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Is it really mine?


Boy with quilt

Boy with quilt

(Boy) How long can I keep it?

 

(Quilty Lady) It’s yours. We’ll put your name on it and it will be yours.

 

(Boy) I have to give it back when I leave here, don’t I?

 

(Quilty Lady)No, it is truly yours. See, we’ll put your name on it with this marker.

 

looking over selection

looking over selection

(Boy) Really?

 

(Quilty Lady) Yes it is yours forever and forever. Your name will go right here on the back.

 

(Boy) I don’t have to give it back?

 

(All of the Quilty Ladies smiling and this one was trying hard not to cry) NO!!!!!!!!!!! it is YOURS!!!!!!!!!!!!!

 

(Boy) long silence

 

I know which one I want. No, I want this one.  I really don’t have to give it back?

 

(this Quilty Lady gives hug to two nearest boys) It will be yours and comes with my hug.

 

setting out the quilts

setting out the quilts

This past Thursday, several members of the local quilt guild met at Boys Haven, unloaded a trunk full of a dozen quilts, spread them on the dining room table of the home to wondering eyes of seven boys who did not have quilts for their beds. Boys Haven is a place of refuge for boys who for an assortment of reasons can no longer live ‘at home’. They range in age from first graders to high schoolers. This project was started many years ago by a guild member and is one of several community outreach projects.

 

My friend and I have made three quilts—actually she and her mom made one—all from denim, bandanna, and pockets from worn blue jeans. In a flurry of ‘not enough to do with our time so we need more projects’ we actually have enough ideas and fabric for nine more with one pieced and ready to be quilted. This is the second time we have attended the selection process.

 

with their selections

with their selections

The boys were all excited with preparations for school. Each had been given a budget for school clothing and gone shopping at Academy. They had many end of summer activities planned ranging from swimming to karate to miniature golf and two boys had already started football practice. They were excited about school starting but still there is an underlying sadness about them. One boy told me that another boy no longer had a mother and that was why he was so sad when I hugged him and said something about being a mom to boys and knowing what boys might like.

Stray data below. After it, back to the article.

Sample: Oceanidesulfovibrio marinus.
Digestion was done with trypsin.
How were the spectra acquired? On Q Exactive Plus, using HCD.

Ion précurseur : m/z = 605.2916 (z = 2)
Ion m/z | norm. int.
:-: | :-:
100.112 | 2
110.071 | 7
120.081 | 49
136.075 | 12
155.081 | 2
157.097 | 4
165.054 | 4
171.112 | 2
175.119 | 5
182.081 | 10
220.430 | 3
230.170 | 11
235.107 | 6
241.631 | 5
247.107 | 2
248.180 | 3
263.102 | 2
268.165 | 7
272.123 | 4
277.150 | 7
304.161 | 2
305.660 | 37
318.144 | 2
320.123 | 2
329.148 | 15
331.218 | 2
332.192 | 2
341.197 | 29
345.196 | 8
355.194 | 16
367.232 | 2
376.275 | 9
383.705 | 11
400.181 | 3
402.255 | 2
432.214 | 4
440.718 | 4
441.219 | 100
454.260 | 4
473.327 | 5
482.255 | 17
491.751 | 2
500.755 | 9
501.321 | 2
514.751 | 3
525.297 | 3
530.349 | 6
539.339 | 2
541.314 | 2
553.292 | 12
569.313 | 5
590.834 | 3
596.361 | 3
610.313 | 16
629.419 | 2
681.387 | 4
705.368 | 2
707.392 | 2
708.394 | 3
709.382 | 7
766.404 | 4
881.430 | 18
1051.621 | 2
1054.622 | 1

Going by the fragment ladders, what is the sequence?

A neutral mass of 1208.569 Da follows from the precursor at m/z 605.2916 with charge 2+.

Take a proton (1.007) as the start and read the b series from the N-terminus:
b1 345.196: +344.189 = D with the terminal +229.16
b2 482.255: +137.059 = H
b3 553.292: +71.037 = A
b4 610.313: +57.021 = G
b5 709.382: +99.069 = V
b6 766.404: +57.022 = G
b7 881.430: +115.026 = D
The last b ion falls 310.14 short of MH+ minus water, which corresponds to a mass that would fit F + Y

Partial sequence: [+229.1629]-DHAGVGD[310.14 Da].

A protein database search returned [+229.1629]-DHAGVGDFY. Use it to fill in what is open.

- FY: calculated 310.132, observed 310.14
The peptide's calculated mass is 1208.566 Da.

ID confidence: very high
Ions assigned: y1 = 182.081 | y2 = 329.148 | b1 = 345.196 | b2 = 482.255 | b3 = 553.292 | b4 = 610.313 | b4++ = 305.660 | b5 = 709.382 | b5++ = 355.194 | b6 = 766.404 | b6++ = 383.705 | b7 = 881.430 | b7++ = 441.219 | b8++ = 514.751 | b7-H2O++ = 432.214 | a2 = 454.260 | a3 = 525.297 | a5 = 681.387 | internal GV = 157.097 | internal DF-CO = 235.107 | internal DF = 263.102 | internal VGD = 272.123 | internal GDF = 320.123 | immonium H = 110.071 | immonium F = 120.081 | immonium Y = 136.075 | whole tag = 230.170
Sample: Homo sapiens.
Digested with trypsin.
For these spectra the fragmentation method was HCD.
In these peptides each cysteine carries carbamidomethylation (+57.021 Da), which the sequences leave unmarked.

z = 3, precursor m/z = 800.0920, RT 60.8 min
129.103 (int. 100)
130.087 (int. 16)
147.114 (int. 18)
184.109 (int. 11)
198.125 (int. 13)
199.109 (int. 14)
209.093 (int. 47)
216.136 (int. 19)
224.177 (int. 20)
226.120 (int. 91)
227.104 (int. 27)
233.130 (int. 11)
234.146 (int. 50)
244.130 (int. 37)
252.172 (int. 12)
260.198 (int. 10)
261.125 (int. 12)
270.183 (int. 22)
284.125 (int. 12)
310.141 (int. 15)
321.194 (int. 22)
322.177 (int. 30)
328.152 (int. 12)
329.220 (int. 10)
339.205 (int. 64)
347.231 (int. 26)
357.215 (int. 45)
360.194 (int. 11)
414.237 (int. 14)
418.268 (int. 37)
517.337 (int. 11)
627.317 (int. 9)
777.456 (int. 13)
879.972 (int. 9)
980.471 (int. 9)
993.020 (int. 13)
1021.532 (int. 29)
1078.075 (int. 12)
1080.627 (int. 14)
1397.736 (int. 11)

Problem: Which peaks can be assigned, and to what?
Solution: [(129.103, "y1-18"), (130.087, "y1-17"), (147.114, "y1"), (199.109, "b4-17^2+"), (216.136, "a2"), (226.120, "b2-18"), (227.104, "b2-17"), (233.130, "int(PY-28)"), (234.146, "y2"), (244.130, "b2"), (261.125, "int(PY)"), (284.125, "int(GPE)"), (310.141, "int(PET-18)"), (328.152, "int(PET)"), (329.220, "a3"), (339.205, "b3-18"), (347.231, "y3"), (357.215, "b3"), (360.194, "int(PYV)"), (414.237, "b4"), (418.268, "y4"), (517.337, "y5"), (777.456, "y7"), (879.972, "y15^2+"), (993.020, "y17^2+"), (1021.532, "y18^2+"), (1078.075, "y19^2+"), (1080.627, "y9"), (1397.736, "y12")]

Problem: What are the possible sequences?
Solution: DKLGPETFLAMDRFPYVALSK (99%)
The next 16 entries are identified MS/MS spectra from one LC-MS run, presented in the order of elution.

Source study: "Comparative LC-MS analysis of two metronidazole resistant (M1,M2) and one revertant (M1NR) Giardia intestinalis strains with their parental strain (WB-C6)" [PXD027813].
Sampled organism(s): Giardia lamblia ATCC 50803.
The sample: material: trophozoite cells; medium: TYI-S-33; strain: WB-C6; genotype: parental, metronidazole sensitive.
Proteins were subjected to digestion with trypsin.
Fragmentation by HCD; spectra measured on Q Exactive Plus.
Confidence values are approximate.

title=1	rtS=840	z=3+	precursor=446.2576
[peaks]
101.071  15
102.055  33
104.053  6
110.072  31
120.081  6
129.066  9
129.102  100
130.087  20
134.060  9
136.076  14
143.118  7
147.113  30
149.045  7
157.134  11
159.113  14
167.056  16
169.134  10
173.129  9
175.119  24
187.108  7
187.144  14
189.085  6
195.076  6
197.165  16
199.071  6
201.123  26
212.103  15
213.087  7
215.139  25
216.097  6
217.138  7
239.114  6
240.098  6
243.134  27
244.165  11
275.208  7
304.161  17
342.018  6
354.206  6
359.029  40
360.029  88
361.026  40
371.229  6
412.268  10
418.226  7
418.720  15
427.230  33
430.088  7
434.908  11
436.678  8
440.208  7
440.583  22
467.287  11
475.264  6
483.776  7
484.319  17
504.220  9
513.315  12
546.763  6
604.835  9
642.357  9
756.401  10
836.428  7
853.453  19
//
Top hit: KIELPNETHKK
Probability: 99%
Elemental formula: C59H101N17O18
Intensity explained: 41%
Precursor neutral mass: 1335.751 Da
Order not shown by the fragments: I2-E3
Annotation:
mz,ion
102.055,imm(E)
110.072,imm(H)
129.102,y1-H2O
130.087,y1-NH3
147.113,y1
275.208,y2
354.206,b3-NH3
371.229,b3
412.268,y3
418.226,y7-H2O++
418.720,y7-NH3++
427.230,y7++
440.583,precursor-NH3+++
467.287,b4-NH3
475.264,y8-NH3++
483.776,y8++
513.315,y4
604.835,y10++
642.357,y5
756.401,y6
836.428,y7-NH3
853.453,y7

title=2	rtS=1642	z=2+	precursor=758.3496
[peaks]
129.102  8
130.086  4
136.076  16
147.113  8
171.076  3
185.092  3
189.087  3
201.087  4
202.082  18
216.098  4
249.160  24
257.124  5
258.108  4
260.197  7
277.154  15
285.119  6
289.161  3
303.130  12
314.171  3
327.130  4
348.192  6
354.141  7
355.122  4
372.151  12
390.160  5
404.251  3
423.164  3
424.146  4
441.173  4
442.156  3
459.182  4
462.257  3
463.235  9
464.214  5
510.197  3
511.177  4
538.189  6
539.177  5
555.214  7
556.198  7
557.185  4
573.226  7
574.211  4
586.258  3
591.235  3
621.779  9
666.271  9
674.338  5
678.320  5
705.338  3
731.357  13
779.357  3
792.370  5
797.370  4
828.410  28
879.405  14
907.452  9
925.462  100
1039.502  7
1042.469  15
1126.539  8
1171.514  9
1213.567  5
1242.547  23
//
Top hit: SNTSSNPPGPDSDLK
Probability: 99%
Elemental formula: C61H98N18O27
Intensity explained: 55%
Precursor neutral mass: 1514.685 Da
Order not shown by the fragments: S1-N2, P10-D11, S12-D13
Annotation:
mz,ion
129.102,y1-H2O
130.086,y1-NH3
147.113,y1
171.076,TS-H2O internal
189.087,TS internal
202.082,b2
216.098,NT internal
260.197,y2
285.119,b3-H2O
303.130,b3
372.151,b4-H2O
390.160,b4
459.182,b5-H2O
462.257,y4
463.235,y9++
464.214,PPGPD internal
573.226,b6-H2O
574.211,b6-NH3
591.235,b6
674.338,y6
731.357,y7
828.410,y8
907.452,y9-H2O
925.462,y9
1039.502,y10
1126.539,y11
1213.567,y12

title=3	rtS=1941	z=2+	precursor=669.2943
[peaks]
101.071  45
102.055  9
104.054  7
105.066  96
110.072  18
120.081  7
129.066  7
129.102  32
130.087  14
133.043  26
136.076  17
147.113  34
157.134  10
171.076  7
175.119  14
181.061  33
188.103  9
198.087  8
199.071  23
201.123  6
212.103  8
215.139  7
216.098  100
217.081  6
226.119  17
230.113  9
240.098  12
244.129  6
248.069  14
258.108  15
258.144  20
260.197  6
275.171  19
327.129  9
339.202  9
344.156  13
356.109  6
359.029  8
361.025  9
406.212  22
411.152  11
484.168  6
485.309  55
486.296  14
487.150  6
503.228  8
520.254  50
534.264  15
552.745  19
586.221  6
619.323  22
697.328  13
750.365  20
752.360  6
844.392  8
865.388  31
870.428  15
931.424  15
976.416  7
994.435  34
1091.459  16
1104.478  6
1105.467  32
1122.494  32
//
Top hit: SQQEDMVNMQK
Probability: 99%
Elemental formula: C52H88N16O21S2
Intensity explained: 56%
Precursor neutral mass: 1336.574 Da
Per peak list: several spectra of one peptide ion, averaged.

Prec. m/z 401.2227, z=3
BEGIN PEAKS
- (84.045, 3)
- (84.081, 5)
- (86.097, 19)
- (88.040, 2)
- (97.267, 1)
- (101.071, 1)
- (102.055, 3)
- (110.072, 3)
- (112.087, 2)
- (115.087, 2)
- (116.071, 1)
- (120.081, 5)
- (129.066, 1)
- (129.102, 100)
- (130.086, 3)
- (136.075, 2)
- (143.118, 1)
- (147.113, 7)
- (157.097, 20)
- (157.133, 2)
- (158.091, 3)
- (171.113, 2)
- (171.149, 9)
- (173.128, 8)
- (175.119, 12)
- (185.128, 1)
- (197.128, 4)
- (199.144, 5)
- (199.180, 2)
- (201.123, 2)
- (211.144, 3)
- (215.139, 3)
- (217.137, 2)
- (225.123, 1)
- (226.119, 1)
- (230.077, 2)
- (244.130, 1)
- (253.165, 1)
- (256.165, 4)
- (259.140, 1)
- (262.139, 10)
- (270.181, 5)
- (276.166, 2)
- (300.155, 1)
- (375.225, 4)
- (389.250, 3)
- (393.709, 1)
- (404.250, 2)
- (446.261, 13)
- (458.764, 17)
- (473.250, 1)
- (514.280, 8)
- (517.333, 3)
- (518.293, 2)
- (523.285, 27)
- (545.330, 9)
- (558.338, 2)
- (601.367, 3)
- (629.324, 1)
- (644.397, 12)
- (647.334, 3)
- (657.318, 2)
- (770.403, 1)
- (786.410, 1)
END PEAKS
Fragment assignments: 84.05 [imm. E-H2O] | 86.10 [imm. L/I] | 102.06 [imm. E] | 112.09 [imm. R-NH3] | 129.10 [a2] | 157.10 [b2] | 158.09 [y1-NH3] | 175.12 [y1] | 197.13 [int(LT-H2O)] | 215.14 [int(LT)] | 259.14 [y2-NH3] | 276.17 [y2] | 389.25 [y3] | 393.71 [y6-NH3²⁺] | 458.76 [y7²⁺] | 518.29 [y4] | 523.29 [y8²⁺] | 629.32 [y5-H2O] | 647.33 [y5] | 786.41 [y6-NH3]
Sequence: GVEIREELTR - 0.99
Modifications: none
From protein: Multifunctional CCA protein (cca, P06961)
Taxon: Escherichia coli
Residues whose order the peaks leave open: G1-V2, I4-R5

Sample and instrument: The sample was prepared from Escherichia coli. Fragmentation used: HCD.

it was a hundred degrees outside but they did not care

it was a hundred degrees outside but they did not care

They had a hard time believing that the quilts would be theirs and eagerly sorted through the stack repeatedly, each making their selection before the official drawing began. Their choices are always surprising, and they did not need any prompting to wrap up in those quilts despite the 100 degree weather.

6 Comments Post a comment
  1. What a wonderful day you had! As a mom, I can’t imagine how boys get into a situation like that, and it must be so satisfying to know that you have made a difference in their life with a simple quilt. Thank you for sharing!

    August 22, 2009
  2. Thank you so much for sharing this day with me, it’s awe inspiring…

    August 22, 2009
  3. You did something amazing for these boys.

    August 24, 2009
  4. I think that most of us do not realize how blessed and fortunate we are until we see folks like these boys. It is hard to realize that this quilt was one of the few permanent posessions they had ever owned–a gift without strings-not borrowed or second hand. If only I could have taken them all home with me!

    August 25, 2009
  5. Jim #

    The word “haven” in the name is important. The boys need a safe place to regain some of their childhood. The gift you gave goes far beyond just the quilt but is part of rebuilding trusting relationships with adults. Thank you for taking the time to do this for these guys.

    August 25, 2009
  6. Sherry #

    Oh Sylvia, you made me cry. All that emotion I felt when we were there came flooding back to me. Thanks for being my friend.

    August 26, 2009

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